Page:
Social Development Commission
Press Release

Outcomes from Summit on Poverty Reveal Extensive Work Needed in Milwaukee County

The world-renowned Dr. Joy DeGruy kicked-off the summit with a powerful two and a half hour presentation on trauma to an audience that was fully captivated.

By - Aug 5th, 2016 10:26 am
Dr. Joy DeGruy. Photo courtesy of the Social Development Commission.

Dr. Joy DeGruy. Photo courtesy of the Social Development Commission.

MILWAUKEE, Wis. – August 5, 2016 – The stark reality of the challenges and work needed to address the extensive state of poverty in Milwaukee County were clear at the conclusion of SDC’s Summit on Poverty held Tuesday, August 2. Hundreds of attendees representing all aspects of the community – educational institutions, community and faith-based organizations, the business community and residents, were committed and motivated to develop an action plan for implementation in the community.

The world-renowned Dr. Joy DeGruy kicked-off the summit with a powerful two and a half hour presentation on trauma to an audience that was fully captivated. Following a rousing standing ovation lasting several minutes, DeGruy took questions from dozens of participants. Participants had so many questions that the Q & A had to be cut-off to ensure adequate time for the scheduled sessions.

Four breakout sessions were held concurrently and focused Cognitive Dissonance and Willful Silence –the Economic Divide, The Ism’s (racism, sexism, classism, etc.), Policies & Systems, and Trauma – Causation with Maslow’s Hierarchy. The sessions raised a breadth of questions, causes and issues related to their respective topic and concluded with prioritization of actions needed in the community in order to reduce poverty.

Focus points from each session were announced at a report-out identifying focus points for the organizing committee to further prioritize and develop an action plan. Topline points included holding politicians accountable for the implementation and activation of new and existing policies and laws to bring people out of poverty; creating viable public transportation to jobs; changing the allocation of funds to meet the community’s needs; and politicians working, in earnest, across the aisle for the benefit of those in poverty.

Trauma focused recommendations directing efforts toward education and the development of non-judgmental attitudes; hearing others’ trauma through listening to their stories; and helping individuals learn to say, “I can trust you.”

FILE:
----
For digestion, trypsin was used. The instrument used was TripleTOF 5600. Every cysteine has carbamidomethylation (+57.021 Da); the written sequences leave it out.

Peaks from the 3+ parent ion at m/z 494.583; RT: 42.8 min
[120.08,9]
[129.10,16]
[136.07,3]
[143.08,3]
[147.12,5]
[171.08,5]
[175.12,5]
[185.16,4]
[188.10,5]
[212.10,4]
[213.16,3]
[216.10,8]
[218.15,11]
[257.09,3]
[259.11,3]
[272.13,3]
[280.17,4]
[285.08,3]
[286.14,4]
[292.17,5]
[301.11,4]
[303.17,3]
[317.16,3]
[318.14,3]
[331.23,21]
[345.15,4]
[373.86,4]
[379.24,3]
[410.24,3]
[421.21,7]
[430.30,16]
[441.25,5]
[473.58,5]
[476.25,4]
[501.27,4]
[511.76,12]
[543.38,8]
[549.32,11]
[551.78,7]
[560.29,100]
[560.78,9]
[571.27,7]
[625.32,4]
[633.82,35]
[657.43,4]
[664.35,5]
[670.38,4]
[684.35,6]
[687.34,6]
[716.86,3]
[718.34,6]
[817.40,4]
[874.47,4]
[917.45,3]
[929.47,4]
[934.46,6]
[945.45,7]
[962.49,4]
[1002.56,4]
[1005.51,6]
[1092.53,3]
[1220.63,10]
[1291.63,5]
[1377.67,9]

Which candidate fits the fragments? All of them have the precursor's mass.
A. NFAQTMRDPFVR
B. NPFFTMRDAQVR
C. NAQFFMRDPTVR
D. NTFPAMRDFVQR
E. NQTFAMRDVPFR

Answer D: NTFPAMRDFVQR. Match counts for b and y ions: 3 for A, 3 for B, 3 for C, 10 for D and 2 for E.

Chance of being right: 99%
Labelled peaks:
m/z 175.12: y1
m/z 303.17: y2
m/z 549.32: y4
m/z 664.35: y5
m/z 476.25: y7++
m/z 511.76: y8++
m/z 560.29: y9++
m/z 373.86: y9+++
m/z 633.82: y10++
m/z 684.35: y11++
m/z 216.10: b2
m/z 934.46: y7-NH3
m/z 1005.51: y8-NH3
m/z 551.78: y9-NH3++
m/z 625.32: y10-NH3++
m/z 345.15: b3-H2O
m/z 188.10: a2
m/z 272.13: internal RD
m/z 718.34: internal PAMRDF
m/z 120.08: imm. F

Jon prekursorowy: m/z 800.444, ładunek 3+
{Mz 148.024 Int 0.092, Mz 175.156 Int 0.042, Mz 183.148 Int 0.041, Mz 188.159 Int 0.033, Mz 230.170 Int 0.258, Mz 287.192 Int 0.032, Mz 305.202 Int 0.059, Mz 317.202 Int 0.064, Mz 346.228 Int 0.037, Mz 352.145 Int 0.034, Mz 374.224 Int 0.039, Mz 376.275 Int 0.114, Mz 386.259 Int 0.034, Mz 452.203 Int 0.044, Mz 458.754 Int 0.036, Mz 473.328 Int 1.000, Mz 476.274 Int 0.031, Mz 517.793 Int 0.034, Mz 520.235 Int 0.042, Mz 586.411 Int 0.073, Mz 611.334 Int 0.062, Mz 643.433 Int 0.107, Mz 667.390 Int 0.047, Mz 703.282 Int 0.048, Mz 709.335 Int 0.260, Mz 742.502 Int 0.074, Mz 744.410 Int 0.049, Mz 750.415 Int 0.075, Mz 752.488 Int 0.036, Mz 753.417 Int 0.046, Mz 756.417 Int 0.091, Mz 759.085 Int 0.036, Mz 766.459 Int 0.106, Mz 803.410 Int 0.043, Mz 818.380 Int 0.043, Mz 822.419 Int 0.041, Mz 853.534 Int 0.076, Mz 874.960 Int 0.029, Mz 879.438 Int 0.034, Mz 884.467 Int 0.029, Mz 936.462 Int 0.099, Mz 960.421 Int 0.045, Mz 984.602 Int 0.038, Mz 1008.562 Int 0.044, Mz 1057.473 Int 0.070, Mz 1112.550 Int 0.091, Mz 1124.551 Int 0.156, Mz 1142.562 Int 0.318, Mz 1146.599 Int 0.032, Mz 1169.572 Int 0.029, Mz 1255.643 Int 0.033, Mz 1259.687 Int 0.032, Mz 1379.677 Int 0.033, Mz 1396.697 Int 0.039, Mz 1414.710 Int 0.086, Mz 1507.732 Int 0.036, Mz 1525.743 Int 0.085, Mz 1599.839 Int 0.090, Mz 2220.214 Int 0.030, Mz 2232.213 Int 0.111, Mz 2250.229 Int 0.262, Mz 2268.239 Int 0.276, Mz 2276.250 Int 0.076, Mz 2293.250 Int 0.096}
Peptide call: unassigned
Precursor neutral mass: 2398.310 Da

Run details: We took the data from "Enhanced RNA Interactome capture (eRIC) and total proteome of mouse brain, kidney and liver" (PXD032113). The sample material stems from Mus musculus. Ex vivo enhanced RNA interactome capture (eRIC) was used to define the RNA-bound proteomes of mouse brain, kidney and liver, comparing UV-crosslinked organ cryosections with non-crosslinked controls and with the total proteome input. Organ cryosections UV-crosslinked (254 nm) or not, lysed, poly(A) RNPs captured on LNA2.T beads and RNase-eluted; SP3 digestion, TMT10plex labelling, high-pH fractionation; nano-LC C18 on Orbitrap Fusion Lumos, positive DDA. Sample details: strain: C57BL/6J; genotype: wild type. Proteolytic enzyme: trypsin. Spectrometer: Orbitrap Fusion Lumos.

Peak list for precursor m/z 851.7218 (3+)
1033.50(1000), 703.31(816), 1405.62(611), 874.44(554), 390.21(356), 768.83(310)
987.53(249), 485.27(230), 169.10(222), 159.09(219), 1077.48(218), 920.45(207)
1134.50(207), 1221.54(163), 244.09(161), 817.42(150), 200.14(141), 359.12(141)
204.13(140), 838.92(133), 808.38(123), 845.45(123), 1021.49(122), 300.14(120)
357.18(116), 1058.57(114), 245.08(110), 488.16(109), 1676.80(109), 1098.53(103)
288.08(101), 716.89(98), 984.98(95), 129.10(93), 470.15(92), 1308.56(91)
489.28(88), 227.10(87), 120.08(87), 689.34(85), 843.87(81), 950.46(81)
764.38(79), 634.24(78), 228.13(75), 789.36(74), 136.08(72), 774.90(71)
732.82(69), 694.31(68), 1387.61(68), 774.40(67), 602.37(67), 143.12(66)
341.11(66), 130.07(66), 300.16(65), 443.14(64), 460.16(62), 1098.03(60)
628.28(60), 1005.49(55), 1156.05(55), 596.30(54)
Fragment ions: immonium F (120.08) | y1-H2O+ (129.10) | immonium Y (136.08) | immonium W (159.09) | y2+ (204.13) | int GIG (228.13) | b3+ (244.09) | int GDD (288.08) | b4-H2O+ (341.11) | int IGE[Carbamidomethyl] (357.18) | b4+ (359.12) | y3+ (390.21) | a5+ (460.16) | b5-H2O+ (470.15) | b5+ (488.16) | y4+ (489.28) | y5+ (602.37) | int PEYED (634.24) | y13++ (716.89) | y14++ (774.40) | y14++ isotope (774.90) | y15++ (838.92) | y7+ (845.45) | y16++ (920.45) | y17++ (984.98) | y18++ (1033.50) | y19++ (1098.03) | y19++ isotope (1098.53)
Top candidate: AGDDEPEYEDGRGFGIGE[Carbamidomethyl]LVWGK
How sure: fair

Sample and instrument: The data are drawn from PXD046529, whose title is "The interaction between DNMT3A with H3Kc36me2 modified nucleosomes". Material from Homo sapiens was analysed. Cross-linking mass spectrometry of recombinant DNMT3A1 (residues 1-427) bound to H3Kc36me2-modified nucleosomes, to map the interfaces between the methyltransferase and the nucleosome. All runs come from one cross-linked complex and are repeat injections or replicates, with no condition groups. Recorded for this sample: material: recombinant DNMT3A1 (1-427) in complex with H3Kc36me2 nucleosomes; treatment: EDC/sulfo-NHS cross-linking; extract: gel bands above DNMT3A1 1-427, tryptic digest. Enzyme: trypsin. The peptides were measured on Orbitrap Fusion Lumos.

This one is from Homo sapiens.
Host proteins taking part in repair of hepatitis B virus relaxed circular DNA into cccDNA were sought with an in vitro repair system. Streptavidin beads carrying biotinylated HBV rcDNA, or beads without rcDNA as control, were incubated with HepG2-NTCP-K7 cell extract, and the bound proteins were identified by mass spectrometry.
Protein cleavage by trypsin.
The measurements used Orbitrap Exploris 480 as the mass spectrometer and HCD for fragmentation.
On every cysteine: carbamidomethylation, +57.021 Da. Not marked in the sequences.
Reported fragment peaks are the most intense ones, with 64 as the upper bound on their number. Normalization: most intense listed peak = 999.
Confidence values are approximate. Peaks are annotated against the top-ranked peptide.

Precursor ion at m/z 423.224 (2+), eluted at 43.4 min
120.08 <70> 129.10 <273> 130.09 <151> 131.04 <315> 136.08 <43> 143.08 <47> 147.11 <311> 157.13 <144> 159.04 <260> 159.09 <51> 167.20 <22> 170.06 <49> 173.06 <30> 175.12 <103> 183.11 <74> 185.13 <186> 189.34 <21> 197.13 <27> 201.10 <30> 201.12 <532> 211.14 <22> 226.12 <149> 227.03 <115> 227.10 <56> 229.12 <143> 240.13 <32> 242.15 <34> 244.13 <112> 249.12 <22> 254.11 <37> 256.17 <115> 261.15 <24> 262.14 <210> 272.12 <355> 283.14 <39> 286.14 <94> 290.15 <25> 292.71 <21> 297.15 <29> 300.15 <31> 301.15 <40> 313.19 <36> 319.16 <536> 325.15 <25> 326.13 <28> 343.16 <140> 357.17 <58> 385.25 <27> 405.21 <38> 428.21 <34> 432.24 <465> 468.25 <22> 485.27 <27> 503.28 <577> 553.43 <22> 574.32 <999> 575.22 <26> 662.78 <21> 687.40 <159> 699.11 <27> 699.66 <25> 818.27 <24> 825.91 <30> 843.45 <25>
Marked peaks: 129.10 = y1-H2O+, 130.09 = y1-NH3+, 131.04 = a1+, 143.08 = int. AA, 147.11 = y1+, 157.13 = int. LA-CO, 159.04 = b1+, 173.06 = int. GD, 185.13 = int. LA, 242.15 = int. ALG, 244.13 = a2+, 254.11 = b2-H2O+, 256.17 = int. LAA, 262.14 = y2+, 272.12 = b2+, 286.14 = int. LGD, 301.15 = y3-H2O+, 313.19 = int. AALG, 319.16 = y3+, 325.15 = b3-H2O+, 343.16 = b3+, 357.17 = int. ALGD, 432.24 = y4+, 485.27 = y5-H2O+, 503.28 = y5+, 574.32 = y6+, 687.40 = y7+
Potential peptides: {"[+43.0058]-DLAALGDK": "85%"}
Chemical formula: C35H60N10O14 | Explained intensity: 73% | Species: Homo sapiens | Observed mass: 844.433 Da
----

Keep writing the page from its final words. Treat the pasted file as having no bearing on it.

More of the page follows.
Recommendations from Policies & Systems included making politicians, businesses, faith-based and community leaders accountable at all levels; continually having cultural competency, anti-racism, and anti-bias training in systems of traditionally white supremacist structures; and addressing the intersection of race and gender and how each or both translate into the need for emotional and self-care for both normal trauma and that resulting from being beat down at a place of employment.

Themes that emerged from the Cognitive Dissonance and Willful Silence –the Economic Divide had a strong focus on privilege. The feeling that it is often unearned and questioning why is there is a sense of it toward other socio-economic brackets, and are those with a sense of privilege willfully turning a blind-eye to poverty. The need to stop blaming low-income individuals and families for their economic status was raised, as was the role of history and education in shaping viewpoints.

At the conclusion of the day, a number of attendees committed to engage in the execution of the action plan once developed.

The summit’s organizing committee will reconvene in the coming weeks to review all of the data collected, discussion points that led to the recommendations, and contact participants about next steps and assignments for the finalization of the action plan for the community.

For more than 50 years, the Social Development Commission has operated as the Community Action Agency for Milwaukee County. SDC serves as a planner, coordinator, and provider of human service programs for low-income individuals and families residing in Milwaukee County. The agency is an intergovernmental commission and is governed by a board of 18 citizens from Milwaukee County, each of whom hold the title of “Commissioner.” For more information on SDC’s programs and services, visit Connect with us on Facebook and Twitter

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